The town seemingly strives to present itself as an alternative place in accommodating more local, regional and global events besides Addis Ababa.
ምንጭ፦ ሪፖርተር ጋዜጣ 
Cape Town — Editors and publishers from across the world have singled out the governments of Egypt, Ethiopia, South Africa and Swaziland for threatening free expression and media freedom.

At a meeting in Cape Town this week, the general assembly of the International Press Institute (IPI) - a global network of editors, media executives and journalists - adopted resolutions which called on:
  •  The Ethiopian government to stop arresting journalists under anti-terrorism laws and to review its anti-terror statutes to protect freedom of the press;
  •  The Swazi government to release unconditionally the editor of The Nation, Bhekitemba Makhubu, and human rights lawyer Thulani Maseko, who have been arrested, released and re-arrested by a succession of judges, some with personal interests in their case, in recent weeks;
  •  The Egyptian government to end arrests of journalists under anti-terrorism laws; and
  •  South Africa's President Jacob Zuma to submit a new secrecy law for court review.
The assembly also called on the South African government to explain why it placed obstacles in the way of African, Eastern European and Russian IPI members when they applied for visas for the IPI's World Congress.
In its resolution on Ethiopia, the IPI said that the use of anti-terrorism laws against journalists had "fuelled a sense of fear among media workers, both foreign and domestic."
At least six journalists had been jailed under the 2009 anti-terror law, it added, "some of whom are in failing health and have had restricted access to lawyers, friends and colleagues...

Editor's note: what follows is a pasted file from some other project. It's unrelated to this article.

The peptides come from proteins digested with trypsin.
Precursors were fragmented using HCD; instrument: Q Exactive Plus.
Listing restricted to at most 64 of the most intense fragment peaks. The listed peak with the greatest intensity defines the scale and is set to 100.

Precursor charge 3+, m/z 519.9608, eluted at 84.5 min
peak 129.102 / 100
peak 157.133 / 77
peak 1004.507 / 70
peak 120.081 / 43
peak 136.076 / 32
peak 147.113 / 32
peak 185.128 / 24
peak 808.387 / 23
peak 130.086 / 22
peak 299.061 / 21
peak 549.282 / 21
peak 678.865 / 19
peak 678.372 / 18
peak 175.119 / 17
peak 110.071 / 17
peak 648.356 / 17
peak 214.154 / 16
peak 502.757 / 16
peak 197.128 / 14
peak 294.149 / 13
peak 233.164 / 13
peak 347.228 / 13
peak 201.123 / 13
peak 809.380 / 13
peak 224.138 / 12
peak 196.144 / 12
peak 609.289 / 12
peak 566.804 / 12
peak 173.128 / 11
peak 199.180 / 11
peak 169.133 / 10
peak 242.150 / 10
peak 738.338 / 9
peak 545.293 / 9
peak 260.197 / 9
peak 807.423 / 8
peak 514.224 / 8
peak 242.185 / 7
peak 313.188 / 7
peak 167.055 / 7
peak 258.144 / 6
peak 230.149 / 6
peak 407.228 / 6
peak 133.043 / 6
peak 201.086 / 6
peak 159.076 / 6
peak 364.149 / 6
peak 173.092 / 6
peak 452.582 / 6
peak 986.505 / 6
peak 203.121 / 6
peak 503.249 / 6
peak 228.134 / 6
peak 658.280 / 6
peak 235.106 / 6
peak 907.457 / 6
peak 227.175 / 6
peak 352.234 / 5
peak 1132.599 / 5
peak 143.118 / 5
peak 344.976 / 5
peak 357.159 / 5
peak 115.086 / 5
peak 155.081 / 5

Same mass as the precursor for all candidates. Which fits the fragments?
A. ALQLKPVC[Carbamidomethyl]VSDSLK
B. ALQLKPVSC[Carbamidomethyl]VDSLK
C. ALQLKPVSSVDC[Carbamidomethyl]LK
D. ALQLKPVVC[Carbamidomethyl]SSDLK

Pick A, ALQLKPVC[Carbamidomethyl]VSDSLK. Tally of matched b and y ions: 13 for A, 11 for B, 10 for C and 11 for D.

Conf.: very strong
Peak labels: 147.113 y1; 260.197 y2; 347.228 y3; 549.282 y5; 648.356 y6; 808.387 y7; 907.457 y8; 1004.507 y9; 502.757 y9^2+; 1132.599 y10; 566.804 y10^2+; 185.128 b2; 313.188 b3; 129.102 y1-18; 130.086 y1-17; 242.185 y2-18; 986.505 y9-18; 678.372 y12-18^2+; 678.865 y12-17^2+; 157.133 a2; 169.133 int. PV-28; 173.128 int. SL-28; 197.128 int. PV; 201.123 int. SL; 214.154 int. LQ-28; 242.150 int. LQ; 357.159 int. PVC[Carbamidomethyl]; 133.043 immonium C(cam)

"The government must ensure that journalists are allowed to report on national security, unrest and dissenting politics without fear of arbitrary arrest, harassment or intimidation under laws intended to prevent attacks or prosecute terrorists seeking to do physical harm."
On Swaziland, where King Mswati III reigns as Africa's last absolute monarch, the IPI urged the government "to respect the fundamental right of freedom of expression and the role of journalists to raise alternative perspectives in Swazi society."
In Egypt also, the use of anti-terrorism law generated fear among media workers, the IPI said.
"Since the military-led ouster of Egypt's democratically-elected president in July 2013, more than 20 journalists have been indicted on terrorism-related charges, including several Al Jazeera employees now facing trial in Cairo."
The assembly called for media laws to be revamped to comply with the country's new constitution, and on Parliament to use its authority to investigate the use of anti-terrorism laws against journalists.
South Africa's Protection of State Information Bill had been improved since it first came before Parliament, the IPI said, but "further improvements are needed if the draft law is to shield journalists and whistle-blowers from wrongful prosecution that could have a chilling effect on press freedom and access to information."
It called on President Zuma to use his power to ask the country's Constitutional Court to review the law to see whether it complied with the Constitution.
Protesting at the treatment of IPI members by South African diplomatic missions, a resolution accused them of giving the impression the government was trying to prevent them from attending the congress.
"By placing obstacles to the issuance of visas," the meeting said, "South Africa lost an opportunity to showcase the country to journalists from a wide variety of foreign countries..."
The last time the congress was held in Cape Town, before the country's first democratic elections in 1994, it was addressed both by Nelson Mandela and former President F W de Klerk. This congress was addressed by a minister in the presidency.
Source@ http://allafrica.com/stories/201404171522.html